• Quite a few of these. There’s also that Pixii rangefinder from France, although I did hear a recent rumour that it was on its way. And then the Russian Leica. Never did see one of those. But I think the Zeiss Wotitsane must have been conveniently forgotten. Anyone know more?

  4. Hhhmmmm. Would I have seriously considered one of these if they had eventuated?
    The top bottom and back look good, image quality would likely be good, and compact size a plus.
    But the randomised splatter of lenses on the front would have been a deal breaker. Personal view I know, but what was the designer thinking?

  5. And there was another one, I can’t recall what it was called, but its USP was that one could select the depth of field after the photo was taken. Wonder what happened to that.

  6. I am guessing that Zeiss had a problem with the inbuilt Lightroom, Adobe decided to change to a subscriber model, and the ZX1 had a bought and paid for version, which would be difficult to update.

    I looked at the output on the referred website for the Light, and I find the images look a little bit like paintings, not in the filmic way that an old lens, particularly Zeiss, renders, more like an old television, like there is some interference, strange but quite beautiful at the same time.

    The results are interesting, but they do not achieve the pinpoint clarity and almost 3d look of a modern digital sensor/lens combination. Perhaps that is why it didn’t take off and sell by the bucket load.

    Incidentally that is one of the reasons that I like film and old lenses, I am not particularly attracted to that ultra clean look, it sort of takes on a kind of “Captain Pugwash” effect, where one can almost see figures to ground as though they have been added, after the fact.

    After composition, how the scene is rendered, either on screen or on paper, is the next important ingredient, and perhaps a reason why we are as interested in gear as we are in creating?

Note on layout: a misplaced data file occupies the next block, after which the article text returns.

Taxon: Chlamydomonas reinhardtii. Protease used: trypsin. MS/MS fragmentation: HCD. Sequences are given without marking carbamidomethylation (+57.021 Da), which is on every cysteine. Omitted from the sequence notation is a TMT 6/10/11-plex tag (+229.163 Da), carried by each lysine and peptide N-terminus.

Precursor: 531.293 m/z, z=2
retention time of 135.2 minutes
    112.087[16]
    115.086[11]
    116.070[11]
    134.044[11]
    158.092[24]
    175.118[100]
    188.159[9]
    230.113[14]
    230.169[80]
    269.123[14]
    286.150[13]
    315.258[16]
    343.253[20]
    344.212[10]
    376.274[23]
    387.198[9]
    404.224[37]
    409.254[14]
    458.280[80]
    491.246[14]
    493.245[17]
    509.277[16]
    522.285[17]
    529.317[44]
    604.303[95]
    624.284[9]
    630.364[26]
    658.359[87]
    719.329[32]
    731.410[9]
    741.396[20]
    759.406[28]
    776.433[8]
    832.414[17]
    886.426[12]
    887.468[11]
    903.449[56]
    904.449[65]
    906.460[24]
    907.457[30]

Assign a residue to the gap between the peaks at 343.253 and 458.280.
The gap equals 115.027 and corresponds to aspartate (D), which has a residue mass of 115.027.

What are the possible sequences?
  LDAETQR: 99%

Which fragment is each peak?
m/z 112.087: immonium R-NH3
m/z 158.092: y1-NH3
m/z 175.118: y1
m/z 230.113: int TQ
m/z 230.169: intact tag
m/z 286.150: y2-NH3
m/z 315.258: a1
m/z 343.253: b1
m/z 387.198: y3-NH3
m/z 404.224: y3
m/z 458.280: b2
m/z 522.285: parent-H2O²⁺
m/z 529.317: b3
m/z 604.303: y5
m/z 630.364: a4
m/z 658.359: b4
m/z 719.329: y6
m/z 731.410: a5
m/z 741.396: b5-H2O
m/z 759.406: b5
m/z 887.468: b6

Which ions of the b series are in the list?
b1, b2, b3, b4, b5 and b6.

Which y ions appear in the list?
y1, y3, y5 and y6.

Or maybe that we are just mostly male and into kit. I know that I swapped around my HiFi gear for years, until I found nirvana, and then stopped, I have had the same (more or less) system for thirty years now, and it still delights me, only the source has changed, and then only because we have moved through LP’s to CD’s and now uncompressed downloads.

    • I remember this being discussed during the LHSA meeting at Wetzlar in October 2018. Stefan Daniel referred to the Zeiss in response to a question from the audience. He said that Leica’s policy was to avoid putting too much into the camera by way of post-processing, preferring to rely on external edition (and the FOTOS app) which can be more easily updated. That way, we inferred, the actual cameras would not become out-dated so quickly.

      • Indeed Michael, my M-D has no user configurable software apart from the date, and arguably even that is unnecessary.

        I have just realised, that following a really long wait for the M3D as forecast by this blog… I think it was early April some years back?

        I now have an M3 and an M-D, one camera function two bodies. It is better that way anyway.


Please enter your comment!
Please enter your name here

This site uses Akismet to reduce spam. Learn how your comment data is processed.